Prime Minister of Greece
When an election takes place during a time of crisis, the primary concern of voters isn’t always hotness.* For example, polls indicate that if the US presidential election were being held tomorrow, a junk shot wearing an American flag pin would win. Sure, a giant mass of shredded tires and golf balls might not be the hottest candidate, but for some reason Americans are really worried about oil spills right now.They’re also worried about the economy, and it would be nice to have a president who could eliminate our national debt by rolling over our creditors and crushing them.**
Given that Greece is teetering on the verge of economic collapse, I can hardly blame them for electing George Papandreou, the only prime ministerial candidate who looked unlikely to borrow billions of dollars and then default on his loan. (As opposed to, say, this guy.) What the Greek people did not count on, however, is that by electing someone who looked stern and fiscally responsible, they might have accidentally elected someone who actually is stern and fiscally responsible.
Shortly after taking office, Prime Minister Papandreou announced his plan to rein in Greece’s massive budget deficit by instituting a series of sensible and well-thought-out austerity measures, including:
• Temporarily halting construction of the Superacropolis.
• Reforming Greece’s nearly bankrupt pension system by piling everyone over the age of 61 into a large, hollow, wooden horse and presenting it as a gift to Turkey. Take that, Turkey!
• Cutting down on expensive parliamentary elections by extending the prime minister term length from 4 years to 80 years.
These proposals have proven wildly unpopular with the Greek people, most of whom support a simpler, two-step plan:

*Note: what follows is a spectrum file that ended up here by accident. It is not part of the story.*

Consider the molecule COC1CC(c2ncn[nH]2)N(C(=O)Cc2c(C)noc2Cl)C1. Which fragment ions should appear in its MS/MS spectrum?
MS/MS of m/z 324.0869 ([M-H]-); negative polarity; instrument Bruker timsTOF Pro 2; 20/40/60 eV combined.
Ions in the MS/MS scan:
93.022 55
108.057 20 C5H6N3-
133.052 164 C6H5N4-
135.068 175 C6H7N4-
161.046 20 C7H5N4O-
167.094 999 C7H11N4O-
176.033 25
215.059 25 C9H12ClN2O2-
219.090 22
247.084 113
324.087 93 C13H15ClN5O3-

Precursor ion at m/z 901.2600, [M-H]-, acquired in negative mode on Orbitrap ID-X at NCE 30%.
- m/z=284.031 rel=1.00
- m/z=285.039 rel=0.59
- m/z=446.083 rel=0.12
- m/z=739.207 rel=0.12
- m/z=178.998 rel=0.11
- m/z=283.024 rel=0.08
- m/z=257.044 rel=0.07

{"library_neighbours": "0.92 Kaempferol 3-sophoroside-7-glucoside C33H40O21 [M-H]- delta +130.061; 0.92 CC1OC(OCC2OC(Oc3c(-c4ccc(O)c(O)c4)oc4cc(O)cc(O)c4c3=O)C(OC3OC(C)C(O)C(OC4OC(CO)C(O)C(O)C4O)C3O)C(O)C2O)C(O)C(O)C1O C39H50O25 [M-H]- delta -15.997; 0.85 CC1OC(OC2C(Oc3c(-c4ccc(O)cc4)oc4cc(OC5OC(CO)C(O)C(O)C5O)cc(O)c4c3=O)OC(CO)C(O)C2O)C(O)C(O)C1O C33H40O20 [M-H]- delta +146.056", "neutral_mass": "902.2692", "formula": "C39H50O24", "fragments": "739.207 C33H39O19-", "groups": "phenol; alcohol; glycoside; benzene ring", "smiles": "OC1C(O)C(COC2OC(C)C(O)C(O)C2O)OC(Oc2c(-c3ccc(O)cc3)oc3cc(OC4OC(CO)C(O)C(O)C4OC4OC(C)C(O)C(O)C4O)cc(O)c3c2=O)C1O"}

1. Pretend to pass austerity measures to trick the EU into lending them more money.
2. When it is time to pay back the loan, change the name of the country to “Breece” so the EU can’t find them.
When protesters criticized Papandreou’s austerity measures and called for the implementation of the “Breece” plan, the prime minister responded by saying that he had been implementing the Breece plan, and thanks a lot for blowing his cover.
In conclusion, there is a lot of blame to be spread around for the Greek financial crisis. One thing that’s certain, though, is that you can’t blame Greece, any more than you can blame JD and me for taking out a 28.8 million dollar loan so we could purchase the space shuttle Atlantis. (Seriously, how were we supposed to know that loan was a bad idea? We’re not fancy accountants with graphing paper. We’re just regular people who want to live in a space shuttle.)
*Unless the crisis is an emergency prime minister beauty pageant. Or an impending ice age.
**Plus, it just looks so patriotic wearing that American flag pin. It draws a sharp contrast to our current president, who wears a Kenyan flag pin. (For the record, Obama asserts that this is not because he prefers Kenya to America, but because he prefers the Kenyan flag to the American flag, because it is a lot cooler looking. And, let’s face it, he’s right.)